The mere presence of microbes in or on the body
What is actual infection?
When an organism becomes established in the body that may or may not result in disease
What are the three main pathways used by pathogens to enter the body?
Skin, mucous membranes, placenta
What is the term for a route that isn't technically a portal of entry but a way to circumvent the usual portals of entry?
What are the portal entries of the skin?
1 openings or cuts
2 hair follicles or sweat glands
3 things that can actually burrow their way into the skin
What must a pathogen be able to withstand when using the GI tract as route of entry?
Must survive the acidic pH of the stomach
What is the most common route of entry for pathogens?
Respiratory tract (nose, mouth, and eyes)
How may pathogens infect a fetus?
By crossing the placenta
What type of protozoan can cross the placenta?
Toxoplasma gondii (toxoplasmosis in humans)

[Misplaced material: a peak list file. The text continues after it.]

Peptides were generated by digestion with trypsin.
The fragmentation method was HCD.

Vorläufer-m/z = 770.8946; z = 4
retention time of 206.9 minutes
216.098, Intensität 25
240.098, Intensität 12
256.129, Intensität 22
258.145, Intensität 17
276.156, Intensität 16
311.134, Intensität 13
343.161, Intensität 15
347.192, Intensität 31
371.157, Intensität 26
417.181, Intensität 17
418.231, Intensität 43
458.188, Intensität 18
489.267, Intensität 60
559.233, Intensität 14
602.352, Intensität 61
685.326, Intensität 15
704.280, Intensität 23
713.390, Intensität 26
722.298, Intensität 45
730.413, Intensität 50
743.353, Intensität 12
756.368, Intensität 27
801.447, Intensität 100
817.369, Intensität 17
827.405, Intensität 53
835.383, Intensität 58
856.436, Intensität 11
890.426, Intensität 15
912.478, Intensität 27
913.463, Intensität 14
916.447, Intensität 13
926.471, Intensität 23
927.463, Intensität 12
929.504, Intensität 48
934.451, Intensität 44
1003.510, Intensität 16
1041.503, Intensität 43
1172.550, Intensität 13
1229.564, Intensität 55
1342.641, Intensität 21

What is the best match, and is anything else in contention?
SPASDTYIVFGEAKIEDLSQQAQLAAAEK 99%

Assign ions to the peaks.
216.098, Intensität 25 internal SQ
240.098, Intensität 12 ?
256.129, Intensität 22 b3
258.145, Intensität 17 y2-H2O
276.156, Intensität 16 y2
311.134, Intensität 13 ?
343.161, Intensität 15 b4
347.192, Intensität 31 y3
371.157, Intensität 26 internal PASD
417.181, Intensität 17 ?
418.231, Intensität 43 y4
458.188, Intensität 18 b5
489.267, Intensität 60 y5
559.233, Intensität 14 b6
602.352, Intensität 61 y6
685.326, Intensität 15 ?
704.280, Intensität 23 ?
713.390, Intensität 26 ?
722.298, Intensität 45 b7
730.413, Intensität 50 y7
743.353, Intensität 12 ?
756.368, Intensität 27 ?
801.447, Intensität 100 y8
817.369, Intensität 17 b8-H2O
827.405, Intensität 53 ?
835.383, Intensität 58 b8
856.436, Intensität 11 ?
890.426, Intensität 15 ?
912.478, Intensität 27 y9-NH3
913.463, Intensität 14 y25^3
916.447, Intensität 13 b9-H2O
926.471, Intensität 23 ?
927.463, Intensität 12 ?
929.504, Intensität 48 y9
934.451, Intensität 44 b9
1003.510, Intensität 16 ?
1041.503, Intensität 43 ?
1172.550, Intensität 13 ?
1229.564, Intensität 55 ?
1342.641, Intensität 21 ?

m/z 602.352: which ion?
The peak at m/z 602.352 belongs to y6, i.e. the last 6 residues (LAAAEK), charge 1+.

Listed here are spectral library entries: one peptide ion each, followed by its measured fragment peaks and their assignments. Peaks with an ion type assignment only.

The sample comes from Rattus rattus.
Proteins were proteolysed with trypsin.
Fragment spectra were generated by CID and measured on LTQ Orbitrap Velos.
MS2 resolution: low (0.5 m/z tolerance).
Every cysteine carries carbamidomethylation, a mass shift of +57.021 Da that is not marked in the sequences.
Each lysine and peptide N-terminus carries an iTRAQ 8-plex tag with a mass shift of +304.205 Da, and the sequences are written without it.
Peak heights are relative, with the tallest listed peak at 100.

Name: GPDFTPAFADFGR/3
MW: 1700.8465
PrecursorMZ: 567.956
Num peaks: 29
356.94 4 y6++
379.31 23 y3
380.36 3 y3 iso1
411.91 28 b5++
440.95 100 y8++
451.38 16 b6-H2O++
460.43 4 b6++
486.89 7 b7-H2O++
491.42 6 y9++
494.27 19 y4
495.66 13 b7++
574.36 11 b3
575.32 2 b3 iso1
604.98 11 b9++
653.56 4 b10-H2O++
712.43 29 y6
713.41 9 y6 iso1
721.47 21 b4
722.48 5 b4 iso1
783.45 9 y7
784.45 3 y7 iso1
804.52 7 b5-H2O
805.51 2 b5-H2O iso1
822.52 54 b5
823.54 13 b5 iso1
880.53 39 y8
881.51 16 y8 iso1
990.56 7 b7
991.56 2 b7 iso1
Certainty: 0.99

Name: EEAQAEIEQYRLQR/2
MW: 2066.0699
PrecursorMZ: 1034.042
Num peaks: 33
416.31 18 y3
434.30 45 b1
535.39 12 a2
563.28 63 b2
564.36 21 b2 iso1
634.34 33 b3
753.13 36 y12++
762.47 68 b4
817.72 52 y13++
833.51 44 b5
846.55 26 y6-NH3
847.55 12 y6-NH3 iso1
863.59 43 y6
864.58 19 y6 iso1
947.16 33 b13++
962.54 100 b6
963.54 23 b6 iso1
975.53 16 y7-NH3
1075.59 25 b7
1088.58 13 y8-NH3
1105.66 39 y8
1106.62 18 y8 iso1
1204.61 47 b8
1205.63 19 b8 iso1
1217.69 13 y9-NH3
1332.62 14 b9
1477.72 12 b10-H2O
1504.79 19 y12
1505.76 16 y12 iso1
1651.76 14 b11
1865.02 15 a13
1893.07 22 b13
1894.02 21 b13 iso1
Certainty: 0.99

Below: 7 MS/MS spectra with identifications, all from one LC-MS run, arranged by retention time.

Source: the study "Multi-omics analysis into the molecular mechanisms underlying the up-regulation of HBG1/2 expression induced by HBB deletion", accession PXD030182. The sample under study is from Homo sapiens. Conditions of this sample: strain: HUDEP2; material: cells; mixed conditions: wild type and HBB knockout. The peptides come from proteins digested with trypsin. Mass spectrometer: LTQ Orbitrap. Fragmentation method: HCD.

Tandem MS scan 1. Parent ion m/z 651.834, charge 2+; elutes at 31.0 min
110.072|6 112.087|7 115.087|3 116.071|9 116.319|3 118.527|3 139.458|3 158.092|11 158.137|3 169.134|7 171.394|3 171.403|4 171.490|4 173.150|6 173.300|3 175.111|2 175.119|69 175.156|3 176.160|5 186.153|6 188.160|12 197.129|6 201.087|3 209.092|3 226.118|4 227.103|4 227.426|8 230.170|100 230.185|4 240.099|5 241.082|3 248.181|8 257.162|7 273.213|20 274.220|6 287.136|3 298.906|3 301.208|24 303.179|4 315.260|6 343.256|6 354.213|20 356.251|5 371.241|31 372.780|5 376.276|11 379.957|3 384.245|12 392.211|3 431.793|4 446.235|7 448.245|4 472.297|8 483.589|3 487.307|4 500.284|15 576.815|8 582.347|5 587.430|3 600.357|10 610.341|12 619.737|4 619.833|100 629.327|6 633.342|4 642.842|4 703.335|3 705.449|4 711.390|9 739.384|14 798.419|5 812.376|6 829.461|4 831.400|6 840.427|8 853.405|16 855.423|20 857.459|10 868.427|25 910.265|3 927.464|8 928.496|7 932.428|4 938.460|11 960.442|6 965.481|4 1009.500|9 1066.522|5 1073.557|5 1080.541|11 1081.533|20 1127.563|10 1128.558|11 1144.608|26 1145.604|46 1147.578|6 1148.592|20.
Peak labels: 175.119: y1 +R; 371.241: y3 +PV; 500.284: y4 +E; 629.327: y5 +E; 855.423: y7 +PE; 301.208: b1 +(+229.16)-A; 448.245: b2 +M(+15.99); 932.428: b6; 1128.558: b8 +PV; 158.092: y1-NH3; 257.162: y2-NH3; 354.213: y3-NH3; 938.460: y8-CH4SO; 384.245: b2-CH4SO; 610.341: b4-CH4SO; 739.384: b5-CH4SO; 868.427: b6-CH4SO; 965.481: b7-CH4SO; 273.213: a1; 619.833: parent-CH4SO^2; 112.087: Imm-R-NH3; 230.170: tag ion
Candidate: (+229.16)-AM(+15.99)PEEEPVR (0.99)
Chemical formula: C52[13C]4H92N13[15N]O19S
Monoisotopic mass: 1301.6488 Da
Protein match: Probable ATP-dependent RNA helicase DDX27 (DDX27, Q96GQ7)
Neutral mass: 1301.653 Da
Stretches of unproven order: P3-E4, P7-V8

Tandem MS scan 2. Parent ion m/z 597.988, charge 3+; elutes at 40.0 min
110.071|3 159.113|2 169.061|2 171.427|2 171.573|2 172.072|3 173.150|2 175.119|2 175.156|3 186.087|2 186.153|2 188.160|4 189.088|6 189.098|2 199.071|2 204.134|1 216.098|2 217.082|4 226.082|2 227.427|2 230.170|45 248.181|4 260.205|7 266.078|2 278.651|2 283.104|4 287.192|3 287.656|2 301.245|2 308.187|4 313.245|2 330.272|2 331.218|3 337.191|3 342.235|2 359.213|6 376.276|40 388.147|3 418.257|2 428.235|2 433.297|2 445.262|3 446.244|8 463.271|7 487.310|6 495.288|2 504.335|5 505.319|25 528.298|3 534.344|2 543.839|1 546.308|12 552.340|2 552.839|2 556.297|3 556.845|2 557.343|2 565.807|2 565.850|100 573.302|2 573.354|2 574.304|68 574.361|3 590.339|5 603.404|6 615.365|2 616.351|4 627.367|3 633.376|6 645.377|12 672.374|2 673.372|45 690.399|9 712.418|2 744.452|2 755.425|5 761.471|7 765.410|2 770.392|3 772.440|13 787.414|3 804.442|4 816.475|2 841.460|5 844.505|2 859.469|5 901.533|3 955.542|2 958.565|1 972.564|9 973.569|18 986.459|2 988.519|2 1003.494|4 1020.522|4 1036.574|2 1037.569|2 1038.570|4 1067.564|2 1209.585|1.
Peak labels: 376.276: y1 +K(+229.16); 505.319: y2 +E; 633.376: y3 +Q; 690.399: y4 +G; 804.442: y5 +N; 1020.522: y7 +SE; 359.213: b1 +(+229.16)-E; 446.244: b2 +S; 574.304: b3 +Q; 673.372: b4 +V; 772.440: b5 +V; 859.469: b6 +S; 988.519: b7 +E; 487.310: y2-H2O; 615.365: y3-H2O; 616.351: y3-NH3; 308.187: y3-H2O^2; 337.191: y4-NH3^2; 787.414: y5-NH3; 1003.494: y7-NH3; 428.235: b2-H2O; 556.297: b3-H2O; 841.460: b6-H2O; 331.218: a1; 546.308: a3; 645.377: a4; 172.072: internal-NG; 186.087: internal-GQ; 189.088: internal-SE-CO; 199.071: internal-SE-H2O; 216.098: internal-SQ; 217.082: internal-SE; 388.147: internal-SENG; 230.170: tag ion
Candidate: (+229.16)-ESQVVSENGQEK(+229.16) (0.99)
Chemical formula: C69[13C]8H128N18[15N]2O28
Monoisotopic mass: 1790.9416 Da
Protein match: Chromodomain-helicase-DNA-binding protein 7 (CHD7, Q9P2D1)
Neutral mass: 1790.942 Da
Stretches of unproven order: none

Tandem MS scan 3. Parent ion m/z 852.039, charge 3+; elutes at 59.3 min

What types of bacteria are known to be able to cross the placenta to harm the fetus?
Treponema pallidum (syphilis in humans) and listeria monocytogenes (listeriosis in humans)
What DNA viruses are known to be able to cross the placenta to harm a fetus?
Cytomegalovirus (asymptomatic in adults), parvovirus B19 (erythema infectiosum)
What RNA viruses are known to cross the placenta to harm a fetus?
Lentivirus (HIV AIDS) and rubivirus (German measles)
What is the difference between infection and disease?
Disease is technically the result of the infection if it alters normal body functions (also known as morbidity)
What is pathogenicity?
Ability of a microorganism to CAUSE a disease
What is virulence?
Degree of pathogenicity and how easy it is for the organism to cause disease
What is antigenicity?
The ability of a substance to stimulate the production of antibodies or cell-mediated immune responses
Do pathogenicity and virulence refer to the severity of the disease?
No (example: you can be extremely virulent but only cause a minor condition)
Which is subjective: signs of symptoms?
Which is objective: signs or symptoms?
What is a group of symptoms and signs that characterize a disease or abnormal condition?
What are subjective characteristics of disease felt by only the patient?